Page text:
Ayodhya: City of Faith, City of Discord

Author: Valay Singh
Reviewed by: Valay Singh
Available at: Aleph, Rs 499.
Review:

How a mosque became a temple and besieged a nation (May 5, 2019, Asian Age)

…When India became independent on 15 August 1947, Ayodhya witnessed nothing out of the ordinary. In Faizabad, Congress leaders made perfunctory speeches… Later in 1947, some Bairagis and members of the Hindu Mahasabha… gathered in Ayodhya and vowed to capture the Babri Masjid by force. The mahant of Hanumangarhi, Sitaram Das, and others also tried to impose restrictions on Muslims offering namaz in the mosque.

Amidst this communalised atmosphere, the chief minister of the United Provinces, Congress’ Govind Ballabh Pant, a known sympathiser of the communal Hindu Mahasabha, changed the official Congress candidate at the last minute in the June 1948 by-election for the Faizabad seat. This had become necessary to defeat the socialist leader Acharya Narendra Dev, Pant’s rival and someone who enjoyed Nehru’s confidence more than Pant. Narendra Dev was the leader of the Congress Socialist Party, which had remained in the Congress as a separate faction since its formation in 1934.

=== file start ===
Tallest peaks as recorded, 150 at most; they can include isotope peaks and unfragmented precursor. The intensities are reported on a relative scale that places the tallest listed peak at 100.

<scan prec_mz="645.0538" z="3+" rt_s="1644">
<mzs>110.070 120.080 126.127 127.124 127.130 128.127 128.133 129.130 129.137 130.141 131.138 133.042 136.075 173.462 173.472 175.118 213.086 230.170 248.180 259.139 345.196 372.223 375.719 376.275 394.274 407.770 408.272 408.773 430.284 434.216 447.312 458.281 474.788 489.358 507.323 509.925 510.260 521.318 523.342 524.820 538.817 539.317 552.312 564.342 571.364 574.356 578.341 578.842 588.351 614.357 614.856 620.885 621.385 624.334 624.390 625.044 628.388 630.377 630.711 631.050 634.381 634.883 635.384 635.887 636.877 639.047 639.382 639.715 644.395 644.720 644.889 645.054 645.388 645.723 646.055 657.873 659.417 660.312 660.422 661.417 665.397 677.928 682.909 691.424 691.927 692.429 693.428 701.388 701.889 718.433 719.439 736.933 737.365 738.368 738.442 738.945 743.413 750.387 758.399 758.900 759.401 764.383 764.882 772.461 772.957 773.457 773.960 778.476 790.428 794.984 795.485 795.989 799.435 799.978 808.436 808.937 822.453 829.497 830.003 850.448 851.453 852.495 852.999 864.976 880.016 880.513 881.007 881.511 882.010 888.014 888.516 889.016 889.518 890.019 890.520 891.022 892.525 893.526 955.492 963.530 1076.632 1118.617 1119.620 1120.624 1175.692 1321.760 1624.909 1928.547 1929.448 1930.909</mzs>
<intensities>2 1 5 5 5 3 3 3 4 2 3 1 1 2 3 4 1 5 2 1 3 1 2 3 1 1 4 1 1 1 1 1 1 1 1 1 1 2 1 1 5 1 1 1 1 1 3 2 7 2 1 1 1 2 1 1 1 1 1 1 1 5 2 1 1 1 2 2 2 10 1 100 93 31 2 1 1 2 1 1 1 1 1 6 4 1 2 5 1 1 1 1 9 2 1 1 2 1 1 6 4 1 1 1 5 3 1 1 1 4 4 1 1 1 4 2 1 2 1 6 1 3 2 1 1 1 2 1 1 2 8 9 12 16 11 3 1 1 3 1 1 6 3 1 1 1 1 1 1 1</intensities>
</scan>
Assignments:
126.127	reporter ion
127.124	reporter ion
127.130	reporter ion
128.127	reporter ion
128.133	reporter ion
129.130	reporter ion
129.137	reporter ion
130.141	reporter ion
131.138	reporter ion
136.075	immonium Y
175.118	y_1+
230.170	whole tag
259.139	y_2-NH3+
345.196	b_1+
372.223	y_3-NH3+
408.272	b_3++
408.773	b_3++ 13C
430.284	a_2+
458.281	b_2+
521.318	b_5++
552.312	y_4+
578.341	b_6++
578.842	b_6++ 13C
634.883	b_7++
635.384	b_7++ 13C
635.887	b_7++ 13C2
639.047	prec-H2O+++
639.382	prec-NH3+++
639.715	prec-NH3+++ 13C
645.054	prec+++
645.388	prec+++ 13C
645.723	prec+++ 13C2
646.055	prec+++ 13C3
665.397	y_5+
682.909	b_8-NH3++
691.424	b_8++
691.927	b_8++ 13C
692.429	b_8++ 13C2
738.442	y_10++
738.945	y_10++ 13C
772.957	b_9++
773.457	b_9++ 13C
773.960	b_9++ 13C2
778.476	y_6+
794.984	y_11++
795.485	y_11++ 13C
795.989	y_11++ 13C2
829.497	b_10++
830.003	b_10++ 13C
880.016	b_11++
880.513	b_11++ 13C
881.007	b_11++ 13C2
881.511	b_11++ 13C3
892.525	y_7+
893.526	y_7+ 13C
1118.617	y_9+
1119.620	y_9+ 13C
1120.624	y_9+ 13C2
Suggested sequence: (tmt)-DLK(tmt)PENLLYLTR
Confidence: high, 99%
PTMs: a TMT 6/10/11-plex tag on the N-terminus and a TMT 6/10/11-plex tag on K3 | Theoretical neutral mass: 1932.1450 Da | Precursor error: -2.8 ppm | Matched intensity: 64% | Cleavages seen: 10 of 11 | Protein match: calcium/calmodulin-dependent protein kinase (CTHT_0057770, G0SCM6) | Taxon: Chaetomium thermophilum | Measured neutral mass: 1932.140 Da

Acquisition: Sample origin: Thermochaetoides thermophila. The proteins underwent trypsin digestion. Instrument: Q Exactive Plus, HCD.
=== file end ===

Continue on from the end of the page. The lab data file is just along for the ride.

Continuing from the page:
In 1948… The candidate that Pant nominated for the Faizabad seat was Baba Raghav Das, a Gandhian sadhu from Deoria. Das led a communally vitriolic campaign against Narendra Dev, who was a local as well as a socialist leader of national stature… Baba Raghav Das and his backer, Pant, campaigned extensively in Ayodhya and Faizabad. Pant made full use of the religious zeal of the people of Ayodhya and the lack of it in Narendra Dev… Acharya Narendra Dev lost by 1,000 or so votes to Baba Raghav Das. This was the first time that Ayodhya’s religiosity was harnessed in a democratic election.…

https://www.asianage.com/books/050519/how-a-mosque-became-a-temple-and-besieged-a-nation.html